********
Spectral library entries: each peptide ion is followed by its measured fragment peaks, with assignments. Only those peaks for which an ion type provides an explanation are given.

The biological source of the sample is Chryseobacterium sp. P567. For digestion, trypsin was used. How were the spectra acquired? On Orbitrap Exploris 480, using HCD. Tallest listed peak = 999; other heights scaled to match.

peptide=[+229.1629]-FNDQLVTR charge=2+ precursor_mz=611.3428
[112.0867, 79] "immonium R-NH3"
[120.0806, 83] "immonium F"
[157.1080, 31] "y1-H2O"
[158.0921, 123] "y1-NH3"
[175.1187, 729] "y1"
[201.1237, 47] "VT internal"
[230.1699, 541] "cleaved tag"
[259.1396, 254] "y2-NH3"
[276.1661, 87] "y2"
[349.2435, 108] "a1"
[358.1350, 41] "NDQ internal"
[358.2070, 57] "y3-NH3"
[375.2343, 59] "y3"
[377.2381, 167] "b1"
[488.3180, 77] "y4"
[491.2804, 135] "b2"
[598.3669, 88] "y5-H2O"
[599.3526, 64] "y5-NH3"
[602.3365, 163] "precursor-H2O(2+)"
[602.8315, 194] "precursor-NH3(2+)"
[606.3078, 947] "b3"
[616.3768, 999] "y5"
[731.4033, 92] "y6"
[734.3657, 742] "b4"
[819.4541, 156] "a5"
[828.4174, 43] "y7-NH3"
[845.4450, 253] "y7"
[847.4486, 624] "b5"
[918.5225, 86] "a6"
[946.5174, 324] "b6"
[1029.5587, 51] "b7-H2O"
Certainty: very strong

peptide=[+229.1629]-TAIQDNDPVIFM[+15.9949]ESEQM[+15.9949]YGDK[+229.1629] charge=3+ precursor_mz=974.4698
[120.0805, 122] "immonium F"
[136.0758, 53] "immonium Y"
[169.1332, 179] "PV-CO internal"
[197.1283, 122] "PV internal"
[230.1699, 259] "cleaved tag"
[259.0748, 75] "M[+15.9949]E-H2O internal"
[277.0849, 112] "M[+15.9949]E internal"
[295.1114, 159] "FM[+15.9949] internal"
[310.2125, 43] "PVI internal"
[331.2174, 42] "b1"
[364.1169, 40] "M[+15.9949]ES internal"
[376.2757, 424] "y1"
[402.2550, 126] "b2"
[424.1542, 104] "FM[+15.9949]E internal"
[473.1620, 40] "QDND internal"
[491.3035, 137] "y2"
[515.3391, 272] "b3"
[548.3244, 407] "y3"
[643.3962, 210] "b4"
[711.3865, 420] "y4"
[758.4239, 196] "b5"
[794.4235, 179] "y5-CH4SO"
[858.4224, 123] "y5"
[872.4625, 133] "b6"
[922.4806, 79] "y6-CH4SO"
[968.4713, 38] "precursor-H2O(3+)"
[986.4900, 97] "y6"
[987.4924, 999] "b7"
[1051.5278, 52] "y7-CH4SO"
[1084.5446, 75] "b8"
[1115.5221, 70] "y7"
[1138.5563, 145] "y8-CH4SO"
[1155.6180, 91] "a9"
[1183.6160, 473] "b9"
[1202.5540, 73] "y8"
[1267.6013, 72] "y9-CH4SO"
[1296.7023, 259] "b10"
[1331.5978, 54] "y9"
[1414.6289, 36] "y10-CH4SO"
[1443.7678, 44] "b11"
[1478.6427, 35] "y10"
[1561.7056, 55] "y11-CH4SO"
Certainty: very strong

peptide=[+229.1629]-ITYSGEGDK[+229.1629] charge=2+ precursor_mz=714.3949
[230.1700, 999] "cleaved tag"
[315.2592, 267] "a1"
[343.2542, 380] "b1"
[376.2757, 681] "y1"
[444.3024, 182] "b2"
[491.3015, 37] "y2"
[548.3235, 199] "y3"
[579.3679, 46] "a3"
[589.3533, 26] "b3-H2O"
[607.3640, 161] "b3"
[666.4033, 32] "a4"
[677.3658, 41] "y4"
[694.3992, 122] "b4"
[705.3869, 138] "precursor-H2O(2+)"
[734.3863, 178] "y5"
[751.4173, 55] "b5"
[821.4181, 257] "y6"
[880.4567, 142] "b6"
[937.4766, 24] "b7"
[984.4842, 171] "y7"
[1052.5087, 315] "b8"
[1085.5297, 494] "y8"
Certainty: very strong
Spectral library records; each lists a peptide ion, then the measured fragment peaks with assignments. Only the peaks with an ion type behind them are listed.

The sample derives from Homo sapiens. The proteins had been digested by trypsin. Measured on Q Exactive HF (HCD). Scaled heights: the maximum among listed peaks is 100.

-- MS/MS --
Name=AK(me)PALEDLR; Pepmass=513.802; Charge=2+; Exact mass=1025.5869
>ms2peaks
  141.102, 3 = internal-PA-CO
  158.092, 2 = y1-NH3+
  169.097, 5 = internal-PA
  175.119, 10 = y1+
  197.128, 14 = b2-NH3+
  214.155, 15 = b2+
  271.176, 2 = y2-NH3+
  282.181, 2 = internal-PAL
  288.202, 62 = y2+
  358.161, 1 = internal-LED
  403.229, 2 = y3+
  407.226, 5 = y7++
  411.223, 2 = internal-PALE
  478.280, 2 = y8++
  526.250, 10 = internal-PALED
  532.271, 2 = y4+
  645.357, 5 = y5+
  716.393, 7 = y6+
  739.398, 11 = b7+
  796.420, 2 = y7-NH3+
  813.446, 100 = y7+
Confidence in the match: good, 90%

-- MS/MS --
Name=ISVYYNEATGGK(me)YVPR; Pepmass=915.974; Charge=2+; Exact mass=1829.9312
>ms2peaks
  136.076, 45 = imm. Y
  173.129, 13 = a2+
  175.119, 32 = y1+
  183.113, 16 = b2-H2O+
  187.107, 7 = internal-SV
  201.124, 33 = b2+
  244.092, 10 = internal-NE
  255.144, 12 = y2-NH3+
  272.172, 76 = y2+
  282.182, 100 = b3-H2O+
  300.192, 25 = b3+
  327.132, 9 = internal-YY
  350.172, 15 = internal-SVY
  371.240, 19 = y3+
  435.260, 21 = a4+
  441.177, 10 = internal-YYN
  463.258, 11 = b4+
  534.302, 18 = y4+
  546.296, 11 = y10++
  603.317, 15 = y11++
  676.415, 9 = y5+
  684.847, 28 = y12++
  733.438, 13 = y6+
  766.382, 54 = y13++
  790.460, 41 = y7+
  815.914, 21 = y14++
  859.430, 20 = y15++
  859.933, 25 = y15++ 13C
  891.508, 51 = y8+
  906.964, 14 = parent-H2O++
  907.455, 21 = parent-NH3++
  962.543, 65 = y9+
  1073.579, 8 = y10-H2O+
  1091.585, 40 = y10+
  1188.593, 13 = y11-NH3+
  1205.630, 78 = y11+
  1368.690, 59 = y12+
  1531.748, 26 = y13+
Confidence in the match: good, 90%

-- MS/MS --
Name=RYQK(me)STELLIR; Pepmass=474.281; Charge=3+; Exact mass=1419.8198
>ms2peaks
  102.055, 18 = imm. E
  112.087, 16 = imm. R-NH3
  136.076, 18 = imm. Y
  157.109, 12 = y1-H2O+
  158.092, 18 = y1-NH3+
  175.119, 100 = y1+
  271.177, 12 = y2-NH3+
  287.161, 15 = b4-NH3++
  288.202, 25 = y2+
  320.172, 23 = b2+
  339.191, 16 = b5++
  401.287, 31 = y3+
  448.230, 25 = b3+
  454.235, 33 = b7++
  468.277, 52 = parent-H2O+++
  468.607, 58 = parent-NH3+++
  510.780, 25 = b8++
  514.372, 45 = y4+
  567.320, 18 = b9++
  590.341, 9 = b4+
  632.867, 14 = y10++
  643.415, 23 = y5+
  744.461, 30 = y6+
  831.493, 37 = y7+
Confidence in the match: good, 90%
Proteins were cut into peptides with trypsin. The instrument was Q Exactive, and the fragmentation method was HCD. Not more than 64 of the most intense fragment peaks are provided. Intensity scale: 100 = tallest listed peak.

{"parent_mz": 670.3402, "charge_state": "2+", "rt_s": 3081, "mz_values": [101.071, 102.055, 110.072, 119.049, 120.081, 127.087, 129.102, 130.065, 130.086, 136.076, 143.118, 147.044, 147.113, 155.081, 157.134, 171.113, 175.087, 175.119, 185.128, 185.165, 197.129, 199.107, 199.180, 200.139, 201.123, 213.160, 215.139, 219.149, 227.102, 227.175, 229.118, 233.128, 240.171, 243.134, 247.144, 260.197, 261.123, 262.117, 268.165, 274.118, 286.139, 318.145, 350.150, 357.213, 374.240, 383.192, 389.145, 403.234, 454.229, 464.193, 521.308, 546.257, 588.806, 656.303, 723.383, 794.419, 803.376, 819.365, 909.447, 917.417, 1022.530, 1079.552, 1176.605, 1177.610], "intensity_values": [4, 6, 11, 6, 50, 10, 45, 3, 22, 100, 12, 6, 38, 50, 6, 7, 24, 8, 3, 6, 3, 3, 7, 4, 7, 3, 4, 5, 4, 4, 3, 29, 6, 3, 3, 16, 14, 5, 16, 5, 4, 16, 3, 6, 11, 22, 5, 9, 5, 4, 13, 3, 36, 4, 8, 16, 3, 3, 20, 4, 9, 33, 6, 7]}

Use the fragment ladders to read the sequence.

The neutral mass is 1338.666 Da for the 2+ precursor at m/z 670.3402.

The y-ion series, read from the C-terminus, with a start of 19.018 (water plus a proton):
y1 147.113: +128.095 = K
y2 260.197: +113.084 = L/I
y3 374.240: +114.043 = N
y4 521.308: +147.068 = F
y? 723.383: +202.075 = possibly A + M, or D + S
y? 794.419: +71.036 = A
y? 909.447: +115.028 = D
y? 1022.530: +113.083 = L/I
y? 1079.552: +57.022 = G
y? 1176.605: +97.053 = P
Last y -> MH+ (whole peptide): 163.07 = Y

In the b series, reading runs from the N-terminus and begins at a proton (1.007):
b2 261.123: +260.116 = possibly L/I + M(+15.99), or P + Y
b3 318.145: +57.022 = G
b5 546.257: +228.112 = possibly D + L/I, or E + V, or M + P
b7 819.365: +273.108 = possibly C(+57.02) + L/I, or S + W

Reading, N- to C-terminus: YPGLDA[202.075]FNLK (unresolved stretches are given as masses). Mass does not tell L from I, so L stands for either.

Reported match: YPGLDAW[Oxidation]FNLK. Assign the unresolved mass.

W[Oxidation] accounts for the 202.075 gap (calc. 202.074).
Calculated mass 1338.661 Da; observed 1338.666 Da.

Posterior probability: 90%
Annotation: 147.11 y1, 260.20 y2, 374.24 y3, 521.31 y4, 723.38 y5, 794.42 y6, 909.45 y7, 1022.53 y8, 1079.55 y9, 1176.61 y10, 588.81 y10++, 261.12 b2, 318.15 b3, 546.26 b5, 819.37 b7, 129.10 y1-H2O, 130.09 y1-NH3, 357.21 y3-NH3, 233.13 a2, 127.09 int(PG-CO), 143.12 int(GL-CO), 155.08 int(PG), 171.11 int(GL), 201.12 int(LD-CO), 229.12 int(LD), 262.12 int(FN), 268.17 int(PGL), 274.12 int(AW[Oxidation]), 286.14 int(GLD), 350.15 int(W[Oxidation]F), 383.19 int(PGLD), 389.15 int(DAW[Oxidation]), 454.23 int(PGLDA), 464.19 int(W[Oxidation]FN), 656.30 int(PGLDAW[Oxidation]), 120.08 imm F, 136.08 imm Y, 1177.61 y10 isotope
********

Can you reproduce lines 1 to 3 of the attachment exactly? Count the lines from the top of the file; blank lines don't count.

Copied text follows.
Spectral library entries: each peptide ion is followed by its measured fragment peaks, with assignments. Only those peaks for which an ion type provides an explanation are given.

The biological source of the sample is Chryseobacterium sp. P567. For digestion, trypsin was used. How were the spectra acquired? On Orbitrap Exploris 480, using HCD. Tallest listed peak = 999; other heights scaled to match.

peptide=[+229.1629]-FNDQLVTR charge=2+ precursor_mz=611.3428